Hi, your account has been infected!
Before you start to panic because you just received an email saying your account has been hacked, a word of advice… it’s almost certainly a clumsy scam from one of the many scumbags that plague the Web.
How to tell
These emails tend to look the same regardless who sends it to you. The usual nonsense about “don’t try to find out who I am” and “I sent this address from your own email account” (no you didn’t), often you can trace the originating email address, I will come to that shortly.
Then there is the crap about “you have been viewing porn”, whether you do or don’t is probably not important this time, though I would recommend caution if you do. That all your contacts will be told about it if you don’t surrender to blackmail.
Then there is the Bitcoin link… just don’t!
These emails, what do they look like?
Don’t expect too much, it will usually be full of errors. Especially where words run into each other after copying and pasting it from elsewhere lost some of the formatting. Often the language will be rather childlike, suggesting it was from somewhere that normally uses another language.
Hi, your account has been infected!
Renew your pswd right this moment! You do not know anything about me and you obviously are probably surprised for what reason you’re receiving this electronic message, is it right? I’mhacker who crackedyour emailand systemtwo months ago. Do not waste your time and try out to contact me or find me, it is hopeless, considering that I forwarded you a letter using YOUR hacked account. I’ve created malware software to the adult videos (porno) site and guess that you have enjoyed this website to enjoy it (you realize what I want to say). During you have been taking a look at video clips, your browser began functioning as a RDP (Remote Control) that have a keylogger which provided me permission to access your monitor and web camera_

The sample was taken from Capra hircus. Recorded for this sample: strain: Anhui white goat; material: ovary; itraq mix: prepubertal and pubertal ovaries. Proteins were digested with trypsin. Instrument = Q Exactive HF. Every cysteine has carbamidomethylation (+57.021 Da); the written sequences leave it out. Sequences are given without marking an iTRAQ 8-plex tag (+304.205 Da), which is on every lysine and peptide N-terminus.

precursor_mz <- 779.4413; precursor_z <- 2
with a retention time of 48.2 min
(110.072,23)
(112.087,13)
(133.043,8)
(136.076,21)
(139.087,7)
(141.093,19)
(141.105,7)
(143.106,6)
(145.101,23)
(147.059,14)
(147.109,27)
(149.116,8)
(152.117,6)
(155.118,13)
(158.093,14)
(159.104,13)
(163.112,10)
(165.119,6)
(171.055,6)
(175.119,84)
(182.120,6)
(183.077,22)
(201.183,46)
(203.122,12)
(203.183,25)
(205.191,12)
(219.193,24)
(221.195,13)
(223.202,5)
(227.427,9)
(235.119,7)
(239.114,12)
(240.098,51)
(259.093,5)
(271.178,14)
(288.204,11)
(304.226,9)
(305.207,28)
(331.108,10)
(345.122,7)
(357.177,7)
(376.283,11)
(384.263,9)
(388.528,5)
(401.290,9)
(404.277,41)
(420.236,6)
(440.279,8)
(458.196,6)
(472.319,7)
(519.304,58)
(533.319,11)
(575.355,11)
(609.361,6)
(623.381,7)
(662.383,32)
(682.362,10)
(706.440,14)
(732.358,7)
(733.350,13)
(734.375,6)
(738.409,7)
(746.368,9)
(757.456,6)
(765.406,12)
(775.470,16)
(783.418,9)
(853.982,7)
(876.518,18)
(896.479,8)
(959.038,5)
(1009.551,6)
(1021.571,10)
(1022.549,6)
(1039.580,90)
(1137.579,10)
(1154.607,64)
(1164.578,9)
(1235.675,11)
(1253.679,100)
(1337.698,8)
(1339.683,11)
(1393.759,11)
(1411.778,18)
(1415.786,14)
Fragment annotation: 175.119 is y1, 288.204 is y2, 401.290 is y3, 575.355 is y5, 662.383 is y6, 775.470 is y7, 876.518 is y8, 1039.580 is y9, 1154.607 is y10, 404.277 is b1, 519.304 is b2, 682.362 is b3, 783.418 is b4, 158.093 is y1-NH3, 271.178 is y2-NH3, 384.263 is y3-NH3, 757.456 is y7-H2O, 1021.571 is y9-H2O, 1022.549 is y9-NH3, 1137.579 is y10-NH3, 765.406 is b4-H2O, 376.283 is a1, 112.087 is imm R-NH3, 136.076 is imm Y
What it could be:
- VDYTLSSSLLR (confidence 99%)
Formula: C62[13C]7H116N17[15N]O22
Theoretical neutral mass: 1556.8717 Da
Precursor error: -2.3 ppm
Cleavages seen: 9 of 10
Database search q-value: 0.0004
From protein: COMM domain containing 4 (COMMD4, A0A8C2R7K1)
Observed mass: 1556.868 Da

Then, my programobtainedall data You entered passcodes on the web-sites you visited, and I sniffed them. Needless to say, you can modify them, or perhaps already changed them. Even so it does not matter, my malware renews information every time. What actually did I do? I compiled a backup of every your device. Of each file and personal contacts. I formed a dual-screen video recording. The 1st screen reveals the film that you were watching (you have got a good taste, wow…), and the second screen presents the video from your own web camera_ What exactly should you do? Good, I think, 1000 USD is basically a reasonable amount of money for our little riddle. You’ll make the deposit by bitcoins (if you don’t recognize this, try to find “how to buy bitcoin” in any search engine My bitcoin wallet address:
(It is cAsE sensitive, so copy and paste it). Warning You have only 2 days to send the payment. (I put an unique pixel in this e-mail, and at the moment I understand that you’ve read this email). To tracicthe reading of a messageand the activityinside it, I installeda Facebook pixel. Thanks to them. (Everything that’s appliedfor the authorities may helpus.) In case I fail to get bitcoins, I will undoubtedly give your videofile to all your contacts, such as relatives, colleagues, etcetera?
The Real Origin
Discovering the real origin of the email is usually just a matter of examining the header information. Mail programs may have differing methods of obtaining this, so you will have to do a little research. The Technipages website has a useful tutorial for Outlook users at (https://www.technipages.com/outlook-2016-view-message-headers)
That will very likely show your email address is just being spoofed. That said, the real originating email account may well be hacked and may be being used as a zombie account.
It is worth notifying any relevant authorities and sending a warning message to the originating address suggesting the account may have been compromised and that “authorities have been notified of this attempted fraud”.